Travel to the Historic Quapaw Baths & Spa in Hot Springs, Arkansas

The Quapaw Bathhouse

Photo Credit: Quapaw Bath & Spa/Ruth Mitchell
People come from all over the world to Hot Springs, Arkansas to enjoy and relax in the legendary natural spring water that is some of the purest in the world. The most unique National Park in existence and the only one in an urban setting, Hot Springs has traditionally offered a one-of-a-kind historic experience to spa goers.

That’s because in 1832, recognizing the importance of this natural asset, Congress set aside the natural hot springs site as a federal reservation, making Hot Springs National Park the first federally protected area in the national park system.

The heyday of "Bathhouse Row" was in the 1920s through the 1940s when people flocked to the area to bathe in the naturally healing water. Beautiful, ornate bathhouses were built along Central Avenue to accommodate the crowds, which included Presidents, opera singers, gangsters and famous baseball players.

But with the advent of a new lease program, the National Park Service has opened up an opportunity which allows developers to come in and offer the finest, purest spring water in the world to a new generation of consumers looking for a more extravagant spa experience.

The Quapaw Bathhouse, a beautiful Spanish Colonial Revival built in 1922, has been completely renovated. The most impressive exterior feature is the large central dome featuring brilliantly colored mosaic tiles and capped with a small copper cupola.  Directly above the entrance is a cartouche with a carved Indian head set into the decorative double-curved parapet. The Indian motif, found throughout the building, was used to reinforce the legend that the Indians had discovered the magical healing powers of the spring and cave now housed in the building’s basement. 

This unique natural steam cave has been recently opened to the public, and this particular spring contains one of the highest mineral contents of all of the area springs. A small 'man built' cave created during the construction of the building surrounds the spring today and allows the radiant heat from the naturally flowing 143-degree water to gather in the room.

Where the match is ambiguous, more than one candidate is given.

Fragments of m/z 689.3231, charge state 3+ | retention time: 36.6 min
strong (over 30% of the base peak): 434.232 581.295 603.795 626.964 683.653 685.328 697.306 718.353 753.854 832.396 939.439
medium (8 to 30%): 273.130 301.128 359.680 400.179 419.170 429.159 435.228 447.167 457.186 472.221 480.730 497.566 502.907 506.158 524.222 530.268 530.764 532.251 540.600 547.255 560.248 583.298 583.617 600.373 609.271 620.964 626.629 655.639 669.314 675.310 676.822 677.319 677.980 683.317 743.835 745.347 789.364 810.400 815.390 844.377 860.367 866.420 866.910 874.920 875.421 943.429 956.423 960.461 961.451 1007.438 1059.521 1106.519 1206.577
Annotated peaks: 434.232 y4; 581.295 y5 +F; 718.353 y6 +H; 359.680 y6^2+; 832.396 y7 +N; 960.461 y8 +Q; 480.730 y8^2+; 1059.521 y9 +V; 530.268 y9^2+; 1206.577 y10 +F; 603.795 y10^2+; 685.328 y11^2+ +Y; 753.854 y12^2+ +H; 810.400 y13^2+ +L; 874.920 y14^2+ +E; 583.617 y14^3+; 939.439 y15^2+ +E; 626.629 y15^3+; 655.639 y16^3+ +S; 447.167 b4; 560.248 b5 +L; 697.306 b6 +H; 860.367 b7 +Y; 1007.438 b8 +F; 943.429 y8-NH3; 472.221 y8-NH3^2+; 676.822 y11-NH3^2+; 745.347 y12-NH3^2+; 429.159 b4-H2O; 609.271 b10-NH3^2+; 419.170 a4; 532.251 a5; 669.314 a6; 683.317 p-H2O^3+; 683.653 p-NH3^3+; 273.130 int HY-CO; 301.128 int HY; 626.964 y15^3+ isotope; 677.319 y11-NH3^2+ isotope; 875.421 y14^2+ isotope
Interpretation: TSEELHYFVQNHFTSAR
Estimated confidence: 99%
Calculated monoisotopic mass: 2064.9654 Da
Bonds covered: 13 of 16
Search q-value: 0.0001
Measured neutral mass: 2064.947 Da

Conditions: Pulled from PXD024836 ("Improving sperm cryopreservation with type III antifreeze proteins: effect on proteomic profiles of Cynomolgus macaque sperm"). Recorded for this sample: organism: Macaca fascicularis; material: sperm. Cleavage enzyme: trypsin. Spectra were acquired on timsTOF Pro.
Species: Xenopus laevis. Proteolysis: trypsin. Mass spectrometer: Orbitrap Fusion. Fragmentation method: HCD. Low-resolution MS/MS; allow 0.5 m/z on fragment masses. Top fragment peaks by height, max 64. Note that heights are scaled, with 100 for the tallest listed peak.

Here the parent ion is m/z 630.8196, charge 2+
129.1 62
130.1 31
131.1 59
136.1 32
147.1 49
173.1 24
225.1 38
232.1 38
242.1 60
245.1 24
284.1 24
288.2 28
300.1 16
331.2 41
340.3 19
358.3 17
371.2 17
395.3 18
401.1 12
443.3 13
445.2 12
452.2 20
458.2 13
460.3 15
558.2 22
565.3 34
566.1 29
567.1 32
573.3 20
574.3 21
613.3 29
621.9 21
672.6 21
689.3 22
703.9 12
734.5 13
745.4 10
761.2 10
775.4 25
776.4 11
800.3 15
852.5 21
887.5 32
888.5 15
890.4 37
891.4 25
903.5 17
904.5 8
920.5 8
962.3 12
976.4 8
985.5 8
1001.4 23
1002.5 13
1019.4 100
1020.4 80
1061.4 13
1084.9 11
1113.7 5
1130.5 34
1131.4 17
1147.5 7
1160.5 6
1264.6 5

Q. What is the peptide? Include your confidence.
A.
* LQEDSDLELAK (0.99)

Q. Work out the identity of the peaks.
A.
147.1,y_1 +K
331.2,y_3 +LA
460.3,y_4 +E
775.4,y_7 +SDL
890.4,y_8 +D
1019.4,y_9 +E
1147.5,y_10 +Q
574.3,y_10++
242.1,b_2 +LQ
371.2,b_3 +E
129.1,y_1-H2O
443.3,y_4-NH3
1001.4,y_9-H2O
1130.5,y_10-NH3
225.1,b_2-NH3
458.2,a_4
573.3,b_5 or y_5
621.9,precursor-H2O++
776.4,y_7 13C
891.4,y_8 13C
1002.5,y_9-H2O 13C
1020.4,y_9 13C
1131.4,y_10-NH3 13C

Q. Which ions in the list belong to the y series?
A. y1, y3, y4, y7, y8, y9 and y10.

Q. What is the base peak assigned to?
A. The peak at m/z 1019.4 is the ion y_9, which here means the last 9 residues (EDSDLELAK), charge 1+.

It took the investment group made up of four partners nearly a decade to pull together the financing, meanwhile the stock market was "crashing" and they had to go through the process a second time. "We were fortunate that Superintendent Josie Fernandez went to bat for us," says Taylor as the layout of the historic building would have to be altered some to make it work for today’s market. In fact the building won a historic design award.

A variety of facials lasting from 25 to 50 minutes are available using Éminence Organic products which are created using European certified, premium quality herbs, fruits, and flower buds, only with no harsh preservatives or chemicals. Massage treatments at the Quapaw include Swedish, Deep Tissue, Hot Stone and Foot massage. The treatment rooms are outfitted with state-of-the-artWant a complete Travel Quote including airfare, special hotel rates and FREE upgrades? Contact our Travel Specialist today! tables for optimum therapy results.

But the major reason for visiting the Quapaw is the water of course. Kneipp herbal bath treatments are available in addition to the natural water experience. The plant and herbal formulas in Kneipp aromatherapy products help restore and maintain the body's natural well being and provide the healthful benefits of nature. The Kneipp Private Bath combines the purest natural herbs with the soothing power of thermal mineral water.

Should you go, you have the option to bathe in three large bath areas, or in a private whirlpool bath where clothing is optional. The steam cave is positively a rare opportunity, and the massage therapists are top notch. Visit to learn more.

Ruth Mitchell

Ruth Mitchell has led an exciting and adventurous life through her careers as a freelance writer, travel writer, publisher and editor. She is the Founder and CEO of, a website for discerning consumers. Her blog is widely read and syndicated. Read more about Ruth and at Facebook and linkedin To purchase Ruth's novel, White Oak, click here ....(Read More)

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